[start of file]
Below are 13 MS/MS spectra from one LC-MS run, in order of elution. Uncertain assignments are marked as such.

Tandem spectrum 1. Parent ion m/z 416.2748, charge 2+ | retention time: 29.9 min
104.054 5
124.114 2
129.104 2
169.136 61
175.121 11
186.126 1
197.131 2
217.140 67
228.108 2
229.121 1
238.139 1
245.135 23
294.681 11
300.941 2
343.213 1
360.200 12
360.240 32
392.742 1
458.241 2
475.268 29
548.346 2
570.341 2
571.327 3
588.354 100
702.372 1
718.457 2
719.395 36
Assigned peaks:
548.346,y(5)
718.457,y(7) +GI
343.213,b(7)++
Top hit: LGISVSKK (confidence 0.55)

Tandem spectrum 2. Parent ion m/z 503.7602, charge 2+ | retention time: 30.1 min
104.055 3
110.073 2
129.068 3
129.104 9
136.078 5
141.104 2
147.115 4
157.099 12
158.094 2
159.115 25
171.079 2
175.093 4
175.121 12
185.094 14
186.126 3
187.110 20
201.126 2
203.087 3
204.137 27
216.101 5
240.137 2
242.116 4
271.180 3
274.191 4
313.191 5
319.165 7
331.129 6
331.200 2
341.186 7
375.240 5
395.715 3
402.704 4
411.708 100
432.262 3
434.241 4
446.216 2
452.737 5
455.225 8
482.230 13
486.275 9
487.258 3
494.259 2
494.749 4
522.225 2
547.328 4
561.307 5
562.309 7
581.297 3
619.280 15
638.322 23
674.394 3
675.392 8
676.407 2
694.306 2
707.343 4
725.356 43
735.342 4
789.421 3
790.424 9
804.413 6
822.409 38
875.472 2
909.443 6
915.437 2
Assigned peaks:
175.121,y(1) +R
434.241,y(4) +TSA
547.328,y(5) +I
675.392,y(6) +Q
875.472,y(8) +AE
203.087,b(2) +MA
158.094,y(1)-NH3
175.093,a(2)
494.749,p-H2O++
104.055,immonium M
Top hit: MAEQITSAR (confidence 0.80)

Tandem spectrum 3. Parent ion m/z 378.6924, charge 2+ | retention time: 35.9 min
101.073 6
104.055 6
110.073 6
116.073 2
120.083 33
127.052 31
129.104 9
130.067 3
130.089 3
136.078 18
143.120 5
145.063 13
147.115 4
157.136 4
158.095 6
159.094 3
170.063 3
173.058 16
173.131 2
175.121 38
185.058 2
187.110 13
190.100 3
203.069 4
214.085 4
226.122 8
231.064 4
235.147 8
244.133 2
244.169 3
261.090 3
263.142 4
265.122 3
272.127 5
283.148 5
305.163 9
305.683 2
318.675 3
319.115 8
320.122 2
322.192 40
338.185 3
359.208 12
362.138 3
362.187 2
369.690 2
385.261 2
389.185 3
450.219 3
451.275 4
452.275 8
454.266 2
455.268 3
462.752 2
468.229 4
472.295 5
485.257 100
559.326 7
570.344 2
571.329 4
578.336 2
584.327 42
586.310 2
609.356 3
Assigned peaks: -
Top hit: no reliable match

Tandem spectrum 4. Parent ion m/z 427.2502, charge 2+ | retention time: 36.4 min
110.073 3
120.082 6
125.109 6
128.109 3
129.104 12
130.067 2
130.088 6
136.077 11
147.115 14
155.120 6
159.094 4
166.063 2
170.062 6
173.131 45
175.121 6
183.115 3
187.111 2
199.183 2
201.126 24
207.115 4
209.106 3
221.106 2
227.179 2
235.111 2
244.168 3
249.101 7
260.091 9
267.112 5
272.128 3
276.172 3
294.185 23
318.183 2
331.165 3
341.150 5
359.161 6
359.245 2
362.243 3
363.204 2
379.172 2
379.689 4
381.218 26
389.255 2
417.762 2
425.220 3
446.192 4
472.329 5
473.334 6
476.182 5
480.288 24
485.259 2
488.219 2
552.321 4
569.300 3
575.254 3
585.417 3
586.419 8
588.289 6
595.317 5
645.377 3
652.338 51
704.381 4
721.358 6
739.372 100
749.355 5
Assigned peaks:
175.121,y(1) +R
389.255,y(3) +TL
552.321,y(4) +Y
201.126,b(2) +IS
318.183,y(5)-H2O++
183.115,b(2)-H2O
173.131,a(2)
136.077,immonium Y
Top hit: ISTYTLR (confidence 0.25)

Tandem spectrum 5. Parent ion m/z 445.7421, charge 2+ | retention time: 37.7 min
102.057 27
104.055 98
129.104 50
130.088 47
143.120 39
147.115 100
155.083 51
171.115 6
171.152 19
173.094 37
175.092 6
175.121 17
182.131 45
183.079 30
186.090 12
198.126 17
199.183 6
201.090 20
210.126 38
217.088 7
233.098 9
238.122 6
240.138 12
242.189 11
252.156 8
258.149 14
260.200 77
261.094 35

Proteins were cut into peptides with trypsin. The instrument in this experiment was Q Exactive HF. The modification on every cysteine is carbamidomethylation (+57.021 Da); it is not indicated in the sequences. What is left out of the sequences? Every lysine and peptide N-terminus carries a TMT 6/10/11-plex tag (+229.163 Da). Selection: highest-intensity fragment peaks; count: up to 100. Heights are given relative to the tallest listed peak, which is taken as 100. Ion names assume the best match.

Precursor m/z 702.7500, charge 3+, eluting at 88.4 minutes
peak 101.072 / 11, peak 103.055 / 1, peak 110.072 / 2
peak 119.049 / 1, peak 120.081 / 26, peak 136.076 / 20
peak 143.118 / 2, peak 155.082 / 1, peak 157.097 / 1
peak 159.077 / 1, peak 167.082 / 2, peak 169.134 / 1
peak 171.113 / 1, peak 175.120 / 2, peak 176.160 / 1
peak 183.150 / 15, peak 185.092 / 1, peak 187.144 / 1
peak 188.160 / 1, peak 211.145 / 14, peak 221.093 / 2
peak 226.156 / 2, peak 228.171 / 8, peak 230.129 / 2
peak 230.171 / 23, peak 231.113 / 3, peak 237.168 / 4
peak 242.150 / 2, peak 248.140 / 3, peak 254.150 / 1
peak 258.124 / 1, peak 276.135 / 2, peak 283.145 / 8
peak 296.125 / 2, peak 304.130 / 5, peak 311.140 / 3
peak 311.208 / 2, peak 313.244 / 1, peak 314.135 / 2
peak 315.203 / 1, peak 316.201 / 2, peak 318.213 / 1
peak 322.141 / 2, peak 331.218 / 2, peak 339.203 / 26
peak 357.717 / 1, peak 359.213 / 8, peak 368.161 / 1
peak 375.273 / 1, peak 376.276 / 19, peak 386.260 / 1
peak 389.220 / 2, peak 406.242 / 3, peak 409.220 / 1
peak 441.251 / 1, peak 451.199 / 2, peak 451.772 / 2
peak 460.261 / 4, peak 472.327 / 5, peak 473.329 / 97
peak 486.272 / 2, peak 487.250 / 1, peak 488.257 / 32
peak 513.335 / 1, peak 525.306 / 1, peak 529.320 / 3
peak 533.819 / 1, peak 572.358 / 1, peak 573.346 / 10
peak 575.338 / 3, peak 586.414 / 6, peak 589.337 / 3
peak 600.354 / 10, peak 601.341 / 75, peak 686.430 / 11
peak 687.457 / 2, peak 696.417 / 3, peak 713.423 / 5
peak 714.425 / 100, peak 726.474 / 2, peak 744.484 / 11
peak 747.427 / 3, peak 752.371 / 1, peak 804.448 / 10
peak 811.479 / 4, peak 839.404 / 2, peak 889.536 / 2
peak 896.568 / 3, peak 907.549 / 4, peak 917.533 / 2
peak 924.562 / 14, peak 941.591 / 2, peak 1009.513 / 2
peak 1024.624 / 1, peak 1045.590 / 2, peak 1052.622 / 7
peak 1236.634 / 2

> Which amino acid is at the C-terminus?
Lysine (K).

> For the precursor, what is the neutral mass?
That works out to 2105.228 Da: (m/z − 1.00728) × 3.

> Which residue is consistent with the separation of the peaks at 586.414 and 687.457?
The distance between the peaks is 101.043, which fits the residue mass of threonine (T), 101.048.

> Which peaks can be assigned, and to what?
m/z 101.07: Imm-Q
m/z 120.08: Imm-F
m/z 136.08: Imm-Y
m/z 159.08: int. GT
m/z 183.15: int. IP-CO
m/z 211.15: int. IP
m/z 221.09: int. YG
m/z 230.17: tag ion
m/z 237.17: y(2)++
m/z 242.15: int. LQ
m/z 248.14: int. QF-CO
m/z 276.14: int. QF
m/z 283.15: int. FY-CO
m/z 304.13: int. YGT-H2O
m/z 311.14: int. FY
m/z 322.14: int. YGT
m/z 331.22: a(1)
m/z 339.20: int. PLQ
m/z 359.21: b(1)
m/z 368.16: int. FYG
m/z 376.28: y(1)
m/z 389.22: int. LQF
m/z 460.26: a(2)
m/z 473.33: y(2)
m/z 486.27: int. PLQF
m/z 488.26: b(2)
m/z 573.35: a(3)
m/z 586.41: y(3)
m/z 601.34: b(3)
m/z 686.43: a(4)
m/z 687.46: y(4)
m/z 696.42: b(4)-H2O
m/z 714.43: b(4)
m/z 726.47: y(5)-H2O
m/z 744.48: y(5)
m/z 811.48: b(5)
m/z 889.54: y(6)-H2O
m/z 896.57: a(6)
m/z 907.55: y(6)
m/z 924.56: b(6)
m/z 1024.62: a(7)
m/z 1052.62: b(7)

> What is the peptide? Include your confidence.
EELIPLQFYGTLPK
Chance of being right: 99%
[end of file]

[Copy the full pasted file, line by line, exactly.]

Below are 13 MS/MS spectra from one LC-MS run, in order of elution. Uncertain assignments are marked as such.

Tandem spectrum 1. Parent ion m/z 416.2748, charge 2+ | retention time: 29.9 min
104.054 5
124.114 2
129.104 2
169.136 61
175.121 11
186.126 1
197.131 2
217.140 67
228.108 2
229.121 1
238.139 1
245.135 23
294.681 11
300.941 2
343.213 1
360.200 12
360.240 32
392.742 1
458.241 2
475.268 29
548.346 2
570.341 2
571.327 3
588.354 100
702.372 1
718.457 2
719.395 36
Assigned peaks:
548.346,y(5)
718.457,y(7) +GI
343.213,b(7)++
Top hit: LGISVSKK (confidence 0.55)

Tandem spectrum 2. Parent ion m/z 503.7602, charge 2+ | retention time: 30.1 min
104.055 3
110.073 2
129.068 3
129.104 9
136.078 5
141.104 2
147.115 4
157.099 12
158.094 2
159.115 25
171.079 2
175.093 4
175.121 12
185.094 14
186.126 3
187.110 20
201.126 2
203.087 3
204.137 27
216.101 5
240.137 2
242.116 4
271.180 3
274.191 4
313.191 5
319.165 7
331.129 6
331.200 2
341.186 7
375.240 5
395.715 3
402.704 4
411.708 100
432.262 3
434.241 4
446.216 2
452.737 5
455.225 8
482.230 13
486.275 9
487.258 3
494.259 2
494.749 4
522.225 2
547.328 4
561.307 5
562.309 7
581.297 3
619.280 15
638.322 23
674.394 3
675.392 8
676.407 2
694.306 2
707.343 4
725.356 43
735.342 4
789.421 3
790.424 9
804.413 6
822.409 38
875.472 2
909.443 6
915.437 2
Assigned peaks:
175.121,y(1) +R
434.241,y(4) +TSA
547.328,y(5) +I
675.392,y(6) +Q
875.472,y(8) +AE
203.087,b(2) +MA
158.094,y(1)-NH3
175.093,a(2)
494.749,p-H2O++
104.055,immonium M
Top hit: MAEQITSAR (confidence 0.80)

Tandem spectrum 3. Parent ion m/z 378.6924, charge 2+ | retention time: 35.9 min
101.073 6
104.055 6
110.073 6
116.073 2
120.083 33
127.052 31
129.104 9
130.067 3
130.089 3
136.078 18
143.120 5
145.063 13
147.115 4
157.136 4
158.095 6
159.094 3
170.063 3
173.058 16
173.131 2
175.121 38
185.058 2
187.110 13
190.100 3
203.069 4
214.085 4
226.122 8
231.064 4
235.147 8
244.133 2
244.169 3
261.090 3
263.142 4
265.122 3
272.127 5
283.148 5
305.163 9
305.683 2
318.675 3
319.115 8
320.122 2
322.192 40
338.185 3
359.208 12
362.138 3
362.187 2
369.690 2
385.261 2
389.185 3
450.219 3
451.275 4
452.275 8
454.266 2
455.268 3
462.752 2
468.229 4
472.295 5
485.257 100
559.326 7
570.344 2
571.329 4
578.336 2
584.327 42
586.310 2
609.356 3
Assigned peaks: -
Top hit: no reliable match

Tandem spectrum 4. Parent ion m/z 427.2502, charge 2+ | retention time: 36.4 min
110.073 3
120.082 6
125.109 6
128.109 3
129.104 12
130.067 2
130.088 6
136.077 11
147.115 14
155.120 6
159.094 4
166.063 2
170.062 6
173.131 45
175.121 6
183.115 3
187.111 2
199.183 2
201.126 24
207.115 4
209.106 3
221.106 2
227.179 2
235.111 2
244.168 3
249.101 7
260.091 9
267.112 5
272.128 3
276.172 3
294.185 23
318.183 2
331.165 3
341.150 5
359.161 6
359.245 2
362.243 3
363.204 2
379.172 2
379.689 4
381.218 26
389.255 2
417.762 2
425.220 3
446.192 4
472.329 5
473.334 6
476.182 5
480.288 24
485.259 2
488.219 2
552.321 4
569.300 3
575.254 3
585.417 3
586.419 8
588.289 6
595.317 5
645.377 3
652.338 51
704.381 4
721.358 6
739.372 100
749.355 5
Assigned peaks:
175.121,y(1) +R
389.255,y(3) +TL
552.321,y(4) +Y
201.126,b(2) +IS
318.183,y(5)-H2O++
183.115,b(2)-H2O
173.131,a(2)
136.077,immonium Y
Top hit: ISTYTLR (confidence 0.25)

Tandem spectrum 5. Parent ion m/z 445.7421, charge 2+ | retention time: 37.7 min
102.057 27
104.055 98
129.104 50
130.088 47
143.120 39
147.115 100
155.083 51
171.115 6
171.152 19
173.094 37
175.092 6
175.121 17
182.131 45
183.079 30
186.090 12
198.126 17
199.183 6
201.090 20
210.126 38
217.088 7
233.098 9
238.122 6
240.138 12
242.189 11
252.156 8
258.149 14
260.200 77
261.094 35

Proteins were cut into peptides with trypsin. The instrument in this experiment was Q Exactive HF. The modification on every cysteine is carbamidomethylation (+57.021 Da); it is not indicated in the sequences. What is left out of the sequences? Every lysine and peptide N-terminus carries a TMT 6/10/11-plex tag (+229.163 Da). Selection: highest-intensity fragment peaks; count: up to 100. Heights are given relative to the tallest listed peak, which is taken as 100. Ion names assume the best match.

Precursor m/z 702.7500, charge 3+, eluting at 88.4 minutes
peak 101.072 / 11, peak 103.055 / 1, peak 110.072 / 2
peak 119.049 / 1, peak 120.081 / 26, peak 136.076 / 20
peak 143.118 / 2, peak 155.082 / 1, peak 157.097 / 1
peak 159.077 / 1, peak 167.082 / 2, peak 169.134 / 1
peak 171.113 / 1, peak 175.120 / 2, peak 176.160 / 1
peak 183.150 / 15, peak 185.092 / 1, peak 187.144 / 1
peak 188.160 / 1, peak 211.145 / 14, peak 221.093 / 2
peak 226.156 / 2, peak 228.171 / 8, peak 230.129 / 2
peak 230.171 / 23, peak 231.113 / 3, peak 237.168 / 4
peak 242.150 / 2, peak 248.140 / 3, peak 254.150 / 1
peak 258.124 / 1, peak 276.135 / 2, peak 283.145 / 8
peak 296.125 / 2, peak 304.130 / 5, peak 311.140 / 3
peak 311.208 / 2, peak 313.244 / 1, peak 314.135 / 2
peak 315.203 / 1, peak 316.201 / 2, peak 318.213 / 1
peak 322.141 / 2, peak 331.218 / 2, peak 339.203 / 26
peak 357.717 / 1, peak 359.213 / 8, peak 368.161 / 1
peak 375.273 / 1, peak 376.276 / 19, peak 386.260 / 1
peak 389.220 / 2, peak 406.242 / 3, peak 409.220 / 1
peak 441.251 / 1, peak 451.199 / 2, peak 451.772 / 2
peak 460.261 / 4, peak 472.327 / 5, peak 473.329 / 97
peak 486.272 / 2, peak 487.250 / 1, peak 488.257 / 32
peak 513.335 / 1, peak 525.306 / 1, peak 529.320 / 3
peak 533.819 / 1, peak 572.358 / 1, peak 573.346 / 10
peak 575.338 / 3, peak 586.414 / 6, peak 589.337 / 3
peak 600.354 / 10, peak 601.341 / 75, peak 686.430 / 11
peak 687.457 / 2, peak 696.417 / 3, peak 713.423 / 5
peak 714.425 / 100, peak 726.474 / 2, peak 744.484 / 11
peak 747.427 / 3, peak 752.371 / 1, peak 804.448 / 10
peak 811.479 / 4, peak 839.404 / 2, peak 889.536 / 2
peak 896.568 / 3, peak 907.549 / 4, peak 917.533 / 2
peak 924.562 / 14, peak 941.591 / 2, peak 1009.513 / 2
peak 1024.624 / 1, peak 1045.590 / 2, peak 1052.622 / 7
peak 1236.634 / 2

> Which amino acid is at the C-terminus?
Lysine (K).

> For the precursor, what is the neutral mass?
That works out to 2105.228 Da: (m/z − 1.00728) × 3.

> Which residue is consistent with the separation of the peaks at 586.414 and 687.457?
The distance between the peaks is 101.043, which fits the residue mass of threonine (T), 101.048.

> Which peaks can be assigned, and to what?
m/z 101.07: Imm-Q
m/z 120.08: Imm-F
m/z 136.08: Imm-Y
m/z 159.08: int. GT
m/z 183.15: int. IP-CO
m/z 211.15: int. IP
m/z 221.09: int. YG
m/z 230.17: tag ion
m/z 237.17: y(2)++
m/z 242.15: int. LQ
m/z 248.14: int. QF-CO
m/z 276.14: int. QF
m/z 283.15: int. FY-CO
m/z 304.13: int. YGT-H2O
m/z 311.14: int. FY
m/z 322.14: int. YGT
m/z 331.22: a(1)
m/z 339.20: int. PLQ
m/z 359.21: b(1)
m/z 368.16: int. FYG
m/z 376.28: y(1)
m/z 389.22: int. LQF
m/z 460.26: a(2)
m/z 473.33: y(2)
m/z 486.27: int. PLQF
m/z 488.26: b(2)
m/z 573.35: a(3)
m/z 586.41: y(3)
m/z 601.34: b(3)
m/z 686.43: a(4)
m/z 687.46: y(4)
m/z 696.42: b(4)-H2O
m/z 714.43: b(4)
m/z 726.47: y(5)-H2O
m/z 744.48: y(5)
m/z 811.48: b(5)
m/z 889.54: y(6)-H2O
m/z 896.57: a(6)
m/z 907.55: y(6)
m/z 924.56: b(6)
m/z 1024.62: a(7)
m/z 1052.62: b(7)

> What is the peptide? Include your confidence.
EELIPLQFYGTLPK
Chance of being right: 99%